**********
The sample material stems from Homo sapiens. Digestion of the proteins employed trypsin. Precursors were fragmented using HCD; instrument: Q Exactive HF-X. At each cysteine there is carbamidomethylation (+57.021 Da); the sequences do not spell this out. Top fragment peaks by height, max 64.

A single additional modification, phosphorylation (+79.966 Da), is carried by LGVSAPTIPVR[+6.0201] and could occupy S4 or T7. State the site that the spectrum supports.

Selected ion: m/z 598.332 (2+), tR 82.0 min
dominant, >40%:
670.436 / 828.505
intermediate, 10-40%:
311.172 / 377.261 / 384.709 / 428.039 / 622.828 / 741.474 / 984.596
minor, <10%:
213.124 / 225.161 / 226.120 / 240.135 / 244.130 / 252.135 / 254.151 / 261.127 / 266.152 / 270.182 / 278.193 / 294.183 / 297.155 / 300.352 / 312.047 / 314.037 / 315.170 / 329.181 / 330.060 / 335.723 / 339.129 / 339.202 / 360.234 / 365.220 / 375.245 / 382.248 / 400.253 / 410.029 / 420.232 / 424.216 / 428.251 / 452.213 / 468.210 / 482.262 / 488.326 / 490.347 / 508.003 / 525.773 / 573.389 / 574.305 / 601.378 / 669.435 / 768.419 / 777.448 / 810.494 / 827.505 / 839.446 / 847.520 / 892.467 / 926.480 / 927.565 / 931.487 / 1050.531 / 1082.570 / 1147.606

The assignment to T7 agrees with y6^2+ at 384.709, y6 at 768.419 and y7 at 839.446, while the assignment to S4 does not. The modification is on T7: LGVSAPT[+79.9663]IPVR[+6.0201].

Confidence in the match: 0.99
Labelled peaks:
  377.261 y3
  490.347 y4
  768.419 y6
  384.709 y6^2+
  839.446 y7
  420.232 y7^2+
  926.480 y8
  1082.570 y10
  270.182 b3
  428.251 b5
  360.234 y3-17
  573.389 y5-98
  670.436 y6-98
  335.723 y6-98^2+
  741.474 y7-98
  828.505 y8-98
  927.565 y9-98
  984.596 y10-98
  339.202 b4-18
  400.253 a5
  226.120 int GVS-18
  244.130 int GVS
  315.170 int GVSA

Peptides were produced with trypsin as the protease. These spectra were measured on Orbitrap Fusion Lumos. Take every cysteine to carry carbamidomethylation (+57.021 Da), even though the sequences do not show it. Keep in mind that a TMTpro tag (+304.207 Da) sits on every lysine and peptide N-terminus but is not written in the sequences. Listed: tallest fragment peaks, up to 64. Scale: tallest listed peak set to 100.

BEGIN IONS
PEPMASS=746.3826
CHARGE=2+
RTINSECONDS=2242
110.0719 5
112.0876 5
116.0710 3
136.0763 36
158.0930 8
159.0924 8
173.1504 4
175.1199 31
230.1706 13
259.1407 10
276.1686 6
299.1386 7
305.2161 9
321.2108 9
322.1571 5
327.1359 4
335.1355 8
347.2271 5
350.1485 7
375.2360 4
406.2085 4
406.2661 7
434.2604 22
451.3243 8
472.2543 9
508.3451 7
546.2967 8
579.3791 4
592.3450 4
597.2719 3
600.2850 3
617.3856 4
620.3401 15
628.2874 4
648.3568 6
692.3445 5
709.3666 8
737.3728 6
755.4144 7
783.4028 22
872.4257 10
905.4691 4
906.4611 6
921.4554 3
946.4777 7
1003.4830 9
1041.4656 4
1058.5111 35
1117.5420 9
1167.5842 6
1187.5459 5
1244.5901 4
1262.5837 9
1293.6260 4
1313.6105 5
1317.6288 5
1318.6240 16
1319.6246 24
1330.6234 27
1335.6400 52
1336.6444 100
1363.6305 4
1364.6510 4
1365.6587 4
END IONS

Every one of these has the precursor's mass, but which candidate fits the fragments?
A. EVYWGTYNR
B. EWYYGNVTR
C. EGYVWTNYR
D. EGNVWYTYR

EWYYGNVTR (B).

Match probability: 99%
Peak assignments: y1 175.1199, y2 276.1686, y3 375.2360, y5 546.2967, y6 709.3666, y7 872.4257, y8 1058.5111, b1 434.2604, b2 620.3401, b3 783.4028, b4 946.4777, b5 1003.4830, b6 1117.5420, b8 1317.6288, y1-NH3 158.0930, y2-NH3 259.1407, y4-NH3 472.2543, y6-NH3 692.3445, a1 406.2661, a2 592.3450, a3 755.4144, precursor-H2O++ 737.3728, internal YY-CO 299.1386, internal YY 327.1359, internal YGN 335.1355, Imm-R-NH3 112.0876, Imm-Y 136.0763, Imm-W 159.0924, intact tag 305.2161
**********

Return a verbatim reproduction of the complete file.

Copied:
The sample material stems from Homo sapiens. Digestion of the proteins employed trypsin. Precursors were fragmented using HCD; instrument: Q Exactive HF-X. At each cysteine there is carbamidomethylation (+57.021 Da); the sequences do not spell this out. Top fragment peaks by height, max 64.

A single additional modification, phosphorylation (+79.966 Da), is carried by LGVSAPTIPVR[+6.0201] and could occupy S4 or T7. State the site that the spectrum supports.

Selected ion: m/z 598.332 (2+), tR 82.0 min
dominant, >40%:
670.436 / 828.505
intermediate, 10-40%:
311.172 / 377.261 / 384.709 / 428.039 / 622.828 / 741.474 / 984.596
minor, <10%:
213.124 / 225.161 / 226.120 / 240.135 / 244.130 / 252.135 / 254.151 / 261.127 / 266.152 / 270.182 / 278.193 / 294.183 / 297.155 / 300.352 / 312.047 / 314.037 / 315.170 / 329.181 / 330.060 / 335.723 / 339.129 / 339.202 / 360.234 / 365.220 / 375.245 / 382.248 / 400.253 / 410.029 / 420.232 / 424.216 / 428.251 / 452.213 / 468.210 / 482.262 / 488.326 / 490.347 / 508.003 / 525.773 / 573.389 / 574.305 / 601.378 / 669.435 / 768.419 / 777.448 / 810.494 / 827.505 / 839.446 / 847.520 / 892.467 / 926.480 / 927.565 / 931.487 / 1050.531 / 1082.570 / 1147.606

The assignment to T7 agrees with y6^2+ at 384.709, y6 at 768.419 and y7 at 839.446, while the assignment to S4 does not. The modification is on T7: LGVSAPT[+79.9663]IPVR[+6.0201].

Confidence in the match: 0.99
Labelled peaks:
  377.261 y3
  490.347 y4
  768.419 y6
  384.709 y6^2+
  839.446 y7
  420.232 y7^2+
  926.480 y8
  1082.570 y10
  270.182 b3
  428.251 b5
  360.234 y3-17
  573.389 y5-98
  670.436 y6-98
  335.723 y6-98^2+
  741.474 y7-98
  828.505 y8-98
  927.565 y9-98
  984.596 y10-98
  339.202 b4-18
  400.253 a5
  226.120 int GVS-18
  244.130 int GVS
  315.170 int GVSA

Peptides were produced with trypsin as the protease. These spectra were measured on Orbitrap Fusion Lumos. Take every cysteine to carry carbamidomethylation (+57.021 Da), even though the sequences do not show it. Keep in mind that a TMTpro tag (+304.207 Da) sits on every lysine and peptide N-terminus but is not written in the sequences. Listed: tallest fragment peaks, up to 64. Scale: tallest listed peak set to 100.

BEGIN IONS
PEPMASS=746.3826
CHARGE=2+
RTINSECONDS=2242
110.0719 5
112.0876 5
116.0710 3
136.0763 36
158.0930 8
159.0924 8
173.1504 4
175.1199 31
230.1706 13
259.1407 10
276.1686 6
299.1386 7
305.2161 9
321.2108 9
322.1571 5
327.1359 4
335.1355 8
347.2271 5
350.1485 7
375.2360 4
406.2085 4
406.2661 7
434.2604 22
451.3243 8
472.2543 9
508.3451 7
546.2967 8
579.3791 4
592.3450 4
597.2719 3
600.2850 3
617.3856 4
620.3401 15
628.2874 4
648.3568 6
692.3445 5
709.3666 8
737.3728 6
755.4144 7
783.4028 22
872.4257 10
905.4691 4
906.4611 6
921.4554 3
946.4777 7
1003.4830 9
1041.4656 4
1058.5111 35
1117.5420 9
1167.5842 6
1187.5459 5
1244.5901 4
1262.5837 9
1293.6260 4
1313.6105 5
1317.6288 5
1318.6240 16
1319.6246 24
1330.6234 27
1335.6400 52
1336.6444 100
1363.6305 4
1364.6510 4
1365.6587 4
END IONS

Every one of these has the precursor's mass, but which candidate fits the fragments?
A. EVYWGTYNR
B. EWYYGNVTR
C. EGYVWTNYR
D. EGNVWYTYR

EWYYGNVTR (B).

Match probability: 99%
Peak assignments: y1 175.1199, y2 276.1686, y3 375.2360, y5 546.2967, y6 709.3666, y7 872.4257, y8 1058.5111, b1 434.2604, b2 620.3401, b3 783.4028, b4 946.4777, b5 1003.4830, b6 1117.5420, b8 1317.6288, y1-NH3 158.0930, y2-NH3 259.1407, y4-NH3 472.2543, y6-NH3 692.3445, a1 406.2661, a2 592.3450, a3 755.4144, precursor-H2O++ 737.3728, internal YY-CO 299.1386, internal YY 327.1359, internal YGN 335.1355, Imm-R-NH3 112.0876, Imm-Y 136.0763, Imm-W 159.0924, intact tag 305.2161